Blogging for Authors, Part 1

Welcome back to the ongoing series on Author Marketing!

Today, we’re crossing platforms from twitter to blogging.

Many authors hear “you should blog” and immediately panic, because they don’t know what to say, how to say it, or even where to begin. For many authors, the long-form writing of novels doesn’t translate naturally to shorter forms like blogging and social media.

Blogging is important, and ultimately an author blog is a great way to keep in touch with readers — and keep them in touch with you. However, if it’s not something an author does regularly, starting the process can be difficult and overwhelming.

The good news is: an author can blog effectively in many different ways. The key is finding the one(s) that work for you.

Many authors have a blog associated with the author’s website, and that’s a good idea if you can blog on a regular schedule. Next week’s post will look at tips for spicing up the author’s personal blog.

This week, however, we’re looking at some of the blogging options available for authors who might not yet feel comfortable with an independent blog, or who already run a personal blog and want to branch out to increase visibility:

1. Guest Blogging: It’s more than just interviews! Writing guest posts for established blogs is a great way to “wet your feet” in the blogging arena, and increases exposure for your writing too. Find some blogs (or bloggers) you know, and ask if they allow guest blogs on their websites. When asking to guest blog, remember you’re requesting a favor: be courteous, and respect the blogger’s rules about timing and content. Also, be sure to promote your guest appearance on your social media accounts (and on your own blog, if you have one).

If you don’t know where or how to find blogs to contribute to, find a blog you like and check out the blogs in the sidebars. Check your Facebook friends (and authors you like) and see if they have blogs you might offer to write for. You’ll have a better chance of success if you comment regularly for a while, and “get to know” the blogger before offering to write a guest post.

2. Group Blogs. Joining an established group, or forming your own, is a great way to share the writing work while increasing visibility for everyone. New blogs take some time to gain traction, so forming a group with writers who already have social media reach will boost the speed at which your blog finds readers.

3. Become a “Contributing Blogger.” Contributing bloggers write as “regular guests” for established blogs. This gives you more frequent exposure than a single guest post, but without the burden of carrying an entire blog on your own.

The purpose of introducing yourself to blogging through guest appearances is learning to develop a “short-form” voice. Readers prefer a blog that reads with a lot of “white space” and doesn’t run on too long. Blocks of text and lengthy essays don’t generate as many loyal readers as the shorter, more entertaining, entries do.

Many authors mistakenly try to blog in an “expert” or “professional” voice, rather than letting their real personalities shine through. Being yourself in your blogging will win you far more fans than keeping your distance.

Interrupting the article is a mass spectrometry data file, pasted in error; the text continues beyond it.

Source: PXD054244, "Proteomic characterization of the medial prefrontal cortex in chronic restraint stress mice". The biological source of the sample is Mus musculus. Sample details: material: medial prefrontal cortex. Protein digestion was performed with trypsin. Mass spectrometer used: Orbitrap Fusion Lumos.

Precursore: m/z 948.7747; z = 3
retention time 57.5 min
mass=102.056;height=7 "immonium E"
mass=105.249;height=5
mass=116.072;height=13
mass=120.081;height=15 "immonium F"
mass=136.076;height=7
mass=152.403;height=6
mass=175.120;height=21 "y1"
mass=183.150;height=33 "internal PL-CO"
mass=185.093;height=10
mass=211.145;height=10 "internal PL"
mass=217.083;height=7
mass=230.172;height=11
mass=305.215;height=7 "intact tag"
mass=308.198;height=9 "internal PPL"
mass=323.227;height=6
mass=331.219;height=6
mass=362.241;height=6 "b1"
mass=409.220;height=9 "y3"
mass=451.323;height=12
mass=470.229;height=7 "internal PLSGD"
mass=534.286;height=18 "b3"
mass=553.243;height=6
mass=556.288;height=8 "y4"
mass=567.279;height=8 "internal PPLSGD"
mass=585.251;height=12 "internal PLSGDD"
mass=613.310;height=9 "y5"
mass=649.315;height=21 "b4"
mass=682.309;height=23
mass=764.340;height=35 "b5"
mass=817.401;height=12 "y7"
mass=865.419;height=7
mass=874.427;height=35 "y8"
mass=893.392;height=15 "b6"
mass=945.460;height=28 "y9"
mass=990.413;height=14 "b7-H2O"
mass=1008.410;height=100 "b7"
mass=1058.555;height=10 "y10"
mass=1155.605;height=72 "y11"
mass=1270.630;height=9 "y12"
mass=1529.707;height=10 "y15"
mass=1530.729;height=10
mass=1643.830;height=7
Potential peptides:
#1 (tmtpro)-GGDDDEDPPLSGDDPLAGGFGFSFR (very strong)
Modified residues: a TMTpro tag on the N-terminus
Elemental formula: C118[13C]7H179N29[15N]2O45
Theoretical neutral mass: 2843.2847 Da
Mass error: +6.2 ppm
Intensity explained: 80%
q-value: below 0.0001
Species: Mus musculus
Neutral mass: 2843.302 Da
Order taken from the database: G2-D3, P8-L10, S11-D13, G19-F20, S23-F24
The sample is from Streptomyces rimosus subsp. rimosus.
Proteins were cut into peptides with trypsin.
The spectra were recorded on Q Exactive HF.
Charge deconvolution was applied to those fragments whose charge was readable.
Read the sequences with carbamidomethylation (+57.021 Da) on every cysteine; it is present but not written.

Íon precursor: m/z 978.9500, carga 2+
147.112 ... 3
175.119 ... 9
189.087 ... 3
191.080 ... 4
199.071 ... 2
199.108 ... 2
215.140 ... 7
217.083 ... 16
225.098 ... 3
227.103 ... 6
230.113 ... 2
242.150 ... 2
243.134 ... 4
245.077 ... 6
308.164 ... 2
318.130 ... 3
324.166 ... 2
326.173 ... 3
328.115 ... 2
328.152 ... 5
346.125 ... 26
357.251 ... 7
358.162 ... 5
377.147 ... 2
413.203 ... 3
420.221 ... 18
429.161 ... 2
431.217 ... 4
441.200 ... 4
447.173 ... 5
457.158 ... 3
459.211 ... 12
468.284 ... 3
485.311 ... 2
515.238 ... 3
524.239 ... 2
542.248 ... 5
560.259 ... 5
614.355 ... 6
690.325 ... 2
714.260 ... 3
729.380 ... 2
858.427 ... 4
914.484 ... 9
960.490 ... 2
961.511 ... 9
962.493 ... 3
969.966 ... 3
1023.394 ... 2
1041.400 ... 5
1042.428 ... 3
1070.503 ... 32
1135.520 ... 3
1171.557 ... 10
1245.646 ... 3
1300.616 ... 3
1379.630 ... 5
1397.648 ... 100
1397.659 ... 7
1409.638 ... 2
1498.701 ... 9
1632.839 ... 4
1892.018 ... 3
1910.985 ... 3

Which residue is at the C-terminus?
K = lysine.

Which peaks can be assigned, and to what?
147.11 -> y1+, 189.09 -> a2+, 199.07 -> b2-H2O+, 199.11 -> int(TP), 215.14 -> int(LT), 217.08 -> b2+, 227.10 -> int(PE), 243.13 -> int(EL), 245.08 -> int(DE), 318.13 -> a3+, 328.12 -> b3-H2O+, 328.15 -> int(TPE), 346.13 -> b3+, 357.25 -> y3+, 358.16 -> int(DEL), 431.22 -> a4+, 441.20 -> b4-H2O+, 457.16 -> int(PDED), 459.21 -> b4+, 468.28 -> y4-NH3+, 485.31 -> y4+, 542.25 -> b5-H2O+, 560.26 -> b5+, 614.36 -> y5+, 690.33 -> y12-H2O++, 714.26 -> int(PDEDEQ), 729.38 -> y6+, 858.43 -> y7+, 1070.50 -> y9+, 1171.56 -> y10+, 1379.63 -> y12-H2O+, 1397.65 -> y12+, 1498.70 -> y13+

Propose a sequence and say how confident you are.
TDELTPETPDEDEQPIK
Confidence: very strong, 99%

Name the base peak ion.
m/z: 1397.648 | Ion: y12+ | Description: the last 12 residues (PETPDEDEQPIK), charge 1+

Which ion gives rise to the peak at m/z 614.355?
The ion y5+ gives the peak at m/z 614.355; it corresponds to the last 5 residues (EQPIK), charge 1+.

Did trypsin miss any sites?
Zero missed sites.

Authors should blog to increase visibility, but blogging doesn’t have to be an “every day, chained to the plow” chore. Starting out with guest posts, and sticking to personal, engaging topics, will help you learn to enjoy the blogging environment and voice.

Up for an added challenge? You get even more benefit from your blogs if you write the critical sentences in 140-character chunks, because you can tweet them.

Next week, we’ll look at when and how to start your own blog, and how to maintain it without becoming overwhelmed. And the week after next, we’ll look at ways to vary your content to keep yourself – and your readers – engaged.

Today’s takeaway: be creative when looking for ways to wet your feet, or increase visibility, in the blogging world.



4 thoughts on “Blogging for Authors, Part 1

  • May 7, 2014 at 3:08 pm

    Great post as always, Susan.

    To my fellow readers: If you’re a historical novelist, you have an advantage in blogging. You’ve already done tons more research than you will ever fit into your fiction and have something to talk about. Just remember, brevity is beautiful.

    • May 11, 2014 at 9:31 pm

      This is a great point, Kim – thank you for sharing!

  • May 14, 2014 at 8:48 am

    Susan – I have a couple legal questions about using real people characterizations from, say the 1961 time period. I know not to use their names, but what about a well-known flamboyant style, manner of speaking, etc. I’m new to your web site and don’t know if I’ve entered this in the right place. Many thanks. Really like your site. Perhaps you could direct me to the right research for my questions if you don’t reply to such questions.

    • May 16, 2014 at 12:44 pm

      Hello Olga! I’m glad you found the site. I’d be glad to talk with you about your questions. You can email me: Susan (at) SusanSpann (dot) com – replacing the parentheticals with the appropriate symbols, of course!

      Generally speaking you can have a fictitious character adopt a certain manner or style that suggests a real person, as long as you’ve created a character who’s clearly fictitious in his or her own right. In other words, it’s fine if your gangster reminds me of Al Capone, as long as he’s fictional and it’s clear you haven’t merely pulled a thin veil over Al Capone to use him for your purposes. Does that make sense?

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